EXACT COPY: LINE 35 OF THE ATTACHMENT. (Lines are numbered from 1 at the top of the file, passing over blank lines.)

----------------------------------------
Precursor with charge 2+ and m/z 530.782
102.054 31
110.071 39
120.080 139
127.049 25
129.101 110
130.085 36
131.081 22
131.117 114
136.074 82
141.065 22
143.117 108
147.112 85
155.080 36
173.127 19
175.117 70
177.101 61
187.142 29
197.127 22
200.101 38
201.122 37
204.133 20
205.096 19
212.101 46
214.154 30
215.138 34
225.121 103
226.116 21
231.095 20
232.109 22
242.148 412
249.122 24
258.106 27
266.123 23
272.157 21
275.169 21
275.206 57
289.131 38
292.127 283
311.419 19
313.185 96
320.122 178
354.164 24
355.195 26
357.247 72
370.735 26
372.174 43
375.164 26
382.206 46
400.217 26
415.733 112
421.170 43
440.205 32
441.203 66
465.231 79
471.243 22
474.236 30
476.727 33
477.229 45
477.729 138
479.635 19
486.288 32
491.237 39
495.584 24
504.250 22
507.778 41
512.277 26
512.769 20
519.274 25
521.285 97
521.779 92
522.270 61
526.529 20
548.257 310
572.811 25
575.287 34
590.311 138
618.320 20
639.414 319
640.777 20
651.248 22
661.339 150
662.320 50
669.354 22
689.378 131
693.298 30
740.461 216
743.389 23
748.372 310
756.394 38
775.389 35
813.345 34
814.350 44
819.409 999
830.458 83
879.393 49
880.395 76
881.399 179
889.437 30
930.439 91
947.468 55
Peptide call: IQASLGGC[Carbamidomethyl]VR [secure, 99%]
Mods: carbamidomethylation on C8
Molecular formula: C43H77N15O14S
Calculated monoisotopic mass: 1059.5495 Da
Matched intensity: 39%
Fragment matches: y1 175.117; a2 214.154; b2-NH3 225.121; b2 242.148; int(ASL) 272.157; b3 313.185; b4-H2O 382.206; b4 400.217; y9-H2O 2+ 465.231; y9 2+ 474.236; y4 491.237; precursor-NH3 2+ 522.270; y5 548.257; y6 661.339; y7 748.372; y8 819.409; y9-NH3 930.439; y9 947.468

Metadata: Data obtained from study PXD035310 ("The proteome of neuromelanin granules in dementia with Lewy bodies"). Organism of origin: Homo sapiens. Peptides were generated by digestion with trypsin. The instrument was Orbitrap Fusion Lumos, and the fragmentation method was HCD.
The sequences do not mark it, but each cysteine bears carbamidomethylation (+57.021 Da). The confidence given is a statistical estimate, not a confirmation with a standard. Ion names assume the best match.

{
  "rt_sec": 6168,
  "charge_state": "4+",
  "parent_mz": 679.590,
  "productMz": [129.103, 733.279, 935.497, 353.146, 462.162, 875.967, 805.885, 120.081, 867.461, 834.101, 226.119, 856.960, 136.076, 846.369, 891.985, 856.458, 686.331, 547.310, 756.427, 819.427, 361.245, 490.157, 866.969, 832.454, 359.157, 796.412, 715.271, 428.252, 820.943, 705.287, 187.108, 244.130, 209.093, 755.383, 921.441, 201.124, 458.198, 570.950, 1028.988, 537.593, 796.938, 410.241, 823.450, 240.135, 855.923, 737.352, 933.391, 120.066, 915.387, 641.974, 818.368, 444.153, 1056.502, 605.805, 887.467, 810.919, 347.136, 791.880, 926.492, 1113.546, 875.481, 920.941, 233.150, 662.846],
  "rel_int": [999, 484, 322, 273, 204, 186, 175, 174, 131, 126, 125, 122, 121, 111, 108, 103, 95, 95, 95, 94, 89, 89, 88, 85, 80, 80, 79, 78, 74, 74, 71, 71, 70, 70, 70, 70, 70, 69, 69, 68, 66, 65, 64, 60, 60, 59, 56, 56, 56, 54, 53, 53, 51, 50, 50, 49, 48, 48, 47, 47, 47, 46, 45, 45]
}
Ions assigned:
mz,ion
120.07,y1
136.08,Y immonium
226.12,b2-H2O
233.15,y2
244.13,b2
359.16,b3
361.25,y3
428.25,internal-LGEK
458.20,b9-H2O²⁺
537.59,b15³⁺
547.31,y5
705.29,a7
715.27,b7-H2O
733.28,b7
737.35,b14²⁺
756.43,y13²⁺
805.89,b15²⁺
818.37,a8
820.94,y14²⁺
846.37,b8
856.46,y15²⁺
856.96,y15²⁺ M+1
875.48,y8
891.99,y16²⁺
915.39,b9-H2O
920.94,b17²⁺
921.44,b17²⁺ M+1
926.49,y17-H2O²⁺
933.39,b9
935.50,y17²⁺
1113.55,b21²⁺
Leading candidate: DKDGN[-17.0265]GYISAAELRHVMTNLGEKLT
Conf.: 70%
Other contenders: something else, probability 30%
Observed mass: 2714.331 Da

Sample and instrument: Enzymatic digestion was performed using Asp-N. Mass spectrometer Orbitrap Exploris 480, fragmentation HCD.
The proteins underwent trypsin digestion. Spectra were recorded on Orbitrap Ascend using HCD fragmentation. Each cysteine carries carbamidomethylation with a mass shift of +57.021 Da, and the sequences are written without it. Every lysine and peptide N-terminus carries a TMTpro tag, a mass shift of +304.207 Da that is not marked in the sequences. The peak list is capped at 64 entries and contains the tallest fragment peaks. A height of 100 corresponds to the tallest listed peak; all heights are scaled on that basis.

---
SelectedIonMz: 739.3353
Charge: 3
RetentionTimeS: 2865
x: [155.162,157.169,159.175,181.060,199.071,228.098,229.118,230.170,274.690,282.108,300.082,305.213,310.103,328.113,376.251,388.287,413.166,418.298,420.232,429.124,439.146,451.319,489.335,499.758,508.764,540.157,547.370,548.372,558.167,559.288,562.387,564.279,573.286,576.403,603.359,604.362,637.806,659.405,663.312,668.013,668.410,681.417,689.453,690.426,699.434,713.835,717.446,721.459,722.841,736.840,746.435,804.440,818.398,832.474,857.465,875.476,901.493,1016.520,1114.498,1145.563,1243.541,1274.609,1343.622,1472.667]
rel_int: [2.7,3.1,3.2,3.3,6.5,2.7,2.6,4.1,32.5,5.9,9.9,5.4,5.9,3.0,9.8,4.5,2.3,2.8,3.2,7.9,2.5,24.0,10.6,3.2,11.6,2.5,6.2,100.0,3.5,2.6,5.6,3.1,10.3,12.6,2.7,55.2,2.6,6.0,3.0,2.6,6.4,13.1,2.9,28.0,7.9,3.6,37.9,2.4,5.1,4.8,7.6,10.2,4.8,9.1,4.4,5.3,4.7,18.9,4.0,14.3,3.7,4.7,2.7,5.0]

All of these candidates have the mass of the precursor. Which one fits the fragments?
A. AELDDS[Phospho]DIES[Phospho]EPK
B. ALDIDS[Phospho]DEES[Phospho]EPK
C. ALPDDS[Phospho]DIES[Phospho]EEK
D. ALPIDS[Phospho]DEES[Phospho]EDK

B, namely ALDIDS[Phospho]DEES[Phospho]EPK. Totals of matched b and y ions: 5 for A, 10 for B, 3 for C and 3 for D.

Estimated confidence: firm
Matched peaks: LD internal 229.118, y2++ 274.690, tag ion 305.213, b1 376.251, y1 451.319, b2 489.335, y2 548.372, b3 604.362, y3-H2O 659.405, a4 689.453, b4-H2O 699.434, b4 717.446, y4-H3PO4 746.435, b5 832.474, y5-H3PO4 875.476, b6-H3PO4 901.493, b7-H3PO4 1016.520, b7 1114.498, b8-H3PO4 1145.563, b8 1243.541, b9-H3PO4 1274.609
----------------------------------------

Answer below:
272.157 21